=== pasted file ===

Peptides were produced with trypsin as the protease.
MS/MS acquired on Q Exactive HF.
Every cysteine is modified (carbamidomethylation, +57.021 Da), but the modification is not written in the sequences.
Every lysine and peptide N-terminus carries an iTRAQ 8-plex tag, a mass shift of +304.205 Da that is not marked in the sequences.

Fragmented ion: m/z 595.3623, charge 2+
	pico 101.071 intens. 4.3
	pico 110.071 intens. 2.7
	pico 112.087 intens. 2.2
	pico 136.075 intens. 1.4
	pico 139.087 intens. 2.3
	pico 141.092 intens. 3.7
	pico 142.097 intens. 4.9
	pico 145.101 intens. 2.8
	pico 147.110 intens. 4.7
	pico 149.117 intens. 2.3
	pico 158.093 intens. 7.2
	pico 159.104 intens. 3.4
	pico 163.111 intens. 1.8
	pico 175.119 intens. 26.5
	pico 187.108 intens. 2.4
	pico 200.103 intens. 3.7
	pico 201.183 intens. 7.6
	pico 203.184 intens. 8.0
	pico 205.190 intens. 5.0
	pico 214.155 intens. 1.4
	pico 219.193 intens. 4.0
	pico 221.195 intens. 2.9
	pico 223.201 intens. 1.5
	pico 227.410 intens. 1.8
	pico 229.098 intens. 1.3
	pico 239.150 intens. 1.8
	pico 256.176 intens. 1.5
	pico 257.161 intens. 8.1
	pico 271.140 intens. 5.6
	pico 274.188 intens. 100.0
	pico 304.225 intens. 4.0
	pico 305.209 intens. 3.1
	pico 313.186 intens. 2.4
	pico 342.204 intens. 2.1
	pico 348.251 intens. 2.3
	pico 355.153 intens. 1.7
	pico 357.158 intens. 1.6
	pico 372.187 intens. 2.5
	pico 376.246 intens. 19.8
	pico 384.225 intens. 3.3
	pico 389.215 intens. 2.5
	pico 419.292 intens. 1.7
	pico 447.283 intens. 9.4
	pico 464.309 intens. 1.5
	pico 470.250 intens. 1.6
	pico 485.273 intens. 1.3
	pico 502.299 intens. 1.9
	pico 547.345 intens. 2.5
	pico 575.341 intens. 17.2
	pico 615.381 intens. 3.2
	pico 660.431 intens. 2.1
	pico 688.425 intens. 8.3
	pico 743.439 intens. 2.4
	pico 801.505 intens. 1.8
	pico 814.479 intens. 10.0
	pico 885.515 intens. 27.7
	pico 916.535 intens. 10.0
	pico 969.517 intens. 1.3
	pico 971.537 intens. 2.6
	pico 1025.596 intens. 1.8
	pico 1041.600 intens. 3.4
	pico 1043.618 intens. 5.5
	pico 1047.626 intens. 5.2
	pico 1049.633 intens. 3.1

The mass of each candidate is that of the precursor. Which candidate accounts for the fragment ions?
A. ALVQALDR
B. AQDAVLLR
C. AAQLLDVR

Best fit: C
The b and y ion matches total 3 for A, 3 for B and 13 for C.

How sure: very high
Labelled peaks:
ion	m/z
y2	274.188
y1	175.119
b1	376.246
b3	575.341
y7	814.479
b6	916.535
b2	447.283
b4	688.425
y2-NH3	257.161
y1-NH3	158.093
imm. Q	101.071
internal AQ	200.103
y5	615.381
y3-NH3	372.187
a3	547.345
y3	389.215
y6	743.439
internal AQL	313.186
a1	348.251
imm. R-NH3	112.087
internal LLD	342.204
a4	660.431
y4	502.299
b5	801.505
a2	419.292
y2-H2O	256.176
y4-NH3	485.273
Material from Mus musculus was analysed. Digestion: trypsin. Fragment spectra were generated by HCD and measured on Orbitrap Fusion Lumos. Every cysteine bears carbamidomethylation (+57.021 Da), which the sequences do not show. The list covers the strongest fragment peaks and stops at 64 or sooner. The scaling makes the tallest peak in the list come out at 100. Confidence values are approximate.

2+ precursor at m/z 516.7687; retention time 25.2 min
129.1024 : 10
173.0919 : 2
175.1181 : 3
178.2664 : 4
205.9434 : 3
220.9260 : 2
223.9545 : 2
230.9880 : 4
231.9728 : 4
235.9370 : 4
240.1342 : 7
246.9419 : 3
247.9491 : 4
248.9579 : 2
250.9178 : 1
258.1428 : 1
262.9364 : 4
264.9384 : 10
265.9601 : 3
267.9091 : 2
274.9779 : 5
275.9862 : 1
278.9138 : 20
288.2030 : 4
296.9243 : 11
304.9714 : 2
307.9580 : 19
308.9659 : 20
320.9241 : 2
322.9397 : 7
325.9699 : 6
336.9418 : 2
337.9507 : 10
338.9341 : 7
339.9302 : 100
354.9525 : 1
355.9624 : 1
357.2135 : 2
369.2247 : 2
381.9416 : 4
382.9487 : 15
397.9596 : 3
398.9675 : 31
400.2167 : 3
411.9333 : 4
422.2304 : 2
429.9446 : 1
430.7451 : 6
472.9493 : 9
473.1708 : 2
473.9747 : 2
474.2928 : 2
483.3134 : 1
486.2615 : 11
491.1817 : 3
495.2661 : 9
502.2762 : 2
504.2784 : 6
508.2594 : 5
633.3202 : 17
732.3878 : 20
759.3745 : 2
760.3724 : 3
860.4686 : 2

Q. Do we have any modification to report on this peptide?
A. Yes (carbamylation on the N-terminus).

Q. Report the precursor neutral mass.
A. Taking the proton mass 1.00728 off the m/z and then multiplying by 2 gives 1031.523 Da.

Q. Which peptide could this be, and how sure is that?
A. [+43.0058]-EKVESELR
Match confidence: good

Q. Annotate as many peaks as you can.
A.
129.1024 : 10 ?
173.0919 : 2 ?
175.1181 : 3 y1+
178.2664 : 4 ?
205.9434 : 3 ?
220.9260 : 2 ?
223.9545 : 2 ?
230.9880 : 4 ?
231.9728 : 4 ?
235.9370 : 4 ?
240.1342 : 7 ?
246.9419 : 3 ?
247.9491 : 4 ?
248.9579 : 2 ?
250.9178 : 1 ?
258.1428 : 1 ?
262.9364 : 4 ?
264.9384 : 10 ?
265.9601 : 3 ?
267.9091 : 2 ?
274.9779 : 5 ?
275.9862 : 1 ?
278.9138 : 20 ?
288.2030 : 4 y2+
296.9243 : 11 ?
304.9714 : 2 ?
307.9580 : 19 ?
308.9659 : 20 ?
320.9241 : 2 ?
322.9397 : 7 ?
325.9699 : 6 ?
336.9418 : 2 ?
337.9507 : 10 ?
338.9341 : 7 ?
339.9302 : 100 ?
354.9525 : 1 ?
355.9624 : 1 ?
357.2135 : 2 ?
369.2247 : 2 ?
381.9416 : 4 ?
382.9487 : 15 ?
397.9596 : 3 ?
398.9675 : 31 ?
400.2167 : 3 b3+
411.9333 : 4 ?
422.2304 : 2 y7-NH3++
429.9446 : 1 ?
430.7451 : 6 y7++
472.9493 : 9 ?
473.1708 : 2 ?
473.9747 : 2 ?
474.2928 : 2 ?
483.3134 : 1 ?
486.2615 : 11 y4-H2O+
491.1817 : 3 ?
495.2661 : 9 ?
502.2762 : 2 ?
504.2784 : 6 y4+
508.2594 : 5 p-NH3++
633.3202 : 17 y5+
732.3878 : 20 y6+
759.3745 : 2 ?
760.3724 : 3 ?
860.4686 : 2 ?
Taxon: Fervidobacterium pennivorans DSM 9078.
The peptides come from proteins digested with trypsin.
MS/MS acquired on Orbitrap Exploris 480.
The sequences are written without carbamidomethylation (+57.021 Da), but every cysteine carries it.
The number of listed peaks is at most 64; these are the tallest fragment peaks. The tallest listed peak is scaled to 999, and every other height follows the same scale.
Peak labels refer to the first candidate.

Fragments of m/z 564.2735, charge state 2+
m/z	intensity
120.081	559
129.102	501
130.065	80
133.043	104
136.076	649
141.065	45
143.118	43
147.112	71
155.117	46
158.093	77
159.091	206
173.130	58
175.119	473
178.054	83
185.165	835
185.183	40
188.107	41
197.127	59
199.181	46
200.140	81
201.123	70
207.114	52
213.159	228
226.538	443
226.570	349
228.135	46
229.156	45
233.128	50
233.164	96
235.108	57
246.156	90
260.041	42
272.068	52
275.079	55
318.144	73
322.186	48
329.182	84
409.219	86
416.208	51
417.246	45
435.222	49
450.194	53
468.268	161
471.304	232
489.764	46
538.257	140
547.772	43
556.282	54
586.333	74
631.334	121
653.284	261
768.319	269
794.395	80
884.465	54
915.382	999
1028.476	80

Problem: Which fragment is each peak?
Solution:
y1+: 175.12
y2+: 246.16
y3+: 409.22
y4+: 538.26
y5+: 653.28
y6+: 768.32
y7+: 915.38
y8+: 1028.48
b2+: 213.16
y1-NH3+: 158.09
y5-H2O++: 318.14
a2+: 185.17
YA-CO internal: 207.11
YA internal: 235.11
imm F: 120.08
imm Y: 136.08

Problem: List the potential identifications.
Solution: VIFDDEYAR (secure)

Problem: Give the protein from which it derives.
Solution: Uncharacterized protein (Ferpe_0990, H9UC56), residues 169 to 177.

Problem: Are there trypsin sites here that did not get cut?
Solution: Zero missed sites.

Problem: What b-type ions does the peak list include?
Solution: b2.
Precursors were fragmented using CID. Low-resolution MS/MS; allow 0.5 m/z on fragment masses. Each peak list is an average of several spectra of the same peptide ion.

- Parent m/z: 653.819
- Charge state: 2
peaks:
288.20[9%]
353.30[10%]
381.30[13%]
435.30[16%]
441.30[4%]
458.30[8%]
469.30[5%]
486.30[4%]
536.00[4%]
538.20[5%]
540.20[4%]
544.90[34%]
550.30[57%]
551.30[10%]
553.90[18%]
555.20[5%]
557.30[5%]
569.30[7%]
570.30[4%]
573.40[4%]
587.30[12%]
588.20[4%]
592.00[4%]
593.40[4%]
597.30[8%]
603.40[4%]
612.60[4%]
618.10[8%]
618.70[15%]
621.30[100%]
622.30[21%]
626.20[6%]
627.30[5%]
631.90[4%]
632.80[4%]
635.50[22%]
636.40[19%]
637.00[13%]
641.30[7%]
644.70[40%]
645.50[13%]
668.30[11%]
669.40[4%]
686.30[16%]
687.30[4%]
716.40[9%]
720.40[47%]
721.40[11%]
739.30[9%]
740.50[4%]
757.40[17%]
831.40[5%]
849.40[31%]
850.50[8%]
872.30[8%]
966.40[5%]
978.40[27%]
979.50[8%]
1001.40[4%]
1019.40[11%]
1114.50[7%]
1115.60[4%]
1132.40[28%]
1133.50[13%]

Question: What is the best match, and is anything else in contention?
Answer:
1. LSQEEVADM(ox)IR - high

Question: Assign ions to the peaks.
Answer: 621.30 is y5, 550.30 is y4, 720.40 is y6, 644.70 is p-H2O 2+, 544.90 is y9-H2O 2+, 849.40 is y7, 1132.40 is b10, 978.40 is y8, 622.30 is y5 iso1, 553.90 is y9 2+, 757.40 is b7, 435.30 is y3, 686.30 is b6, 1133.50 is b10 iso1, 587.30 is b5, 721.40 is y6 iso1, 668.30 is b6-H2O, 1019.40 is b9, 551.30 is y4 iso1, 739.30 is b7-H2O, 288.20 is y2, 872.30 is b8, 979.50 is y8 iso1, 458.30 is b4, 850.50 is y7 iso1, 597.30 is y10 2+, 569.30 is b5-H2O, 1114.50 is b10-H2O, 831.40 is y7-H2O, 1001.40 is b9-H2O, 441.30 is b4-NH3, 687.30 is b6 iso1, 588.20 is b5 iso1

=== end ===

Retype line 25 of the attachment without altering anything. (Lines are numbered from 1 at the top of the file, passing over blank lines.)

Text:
	pico 214.155 intens. 1.4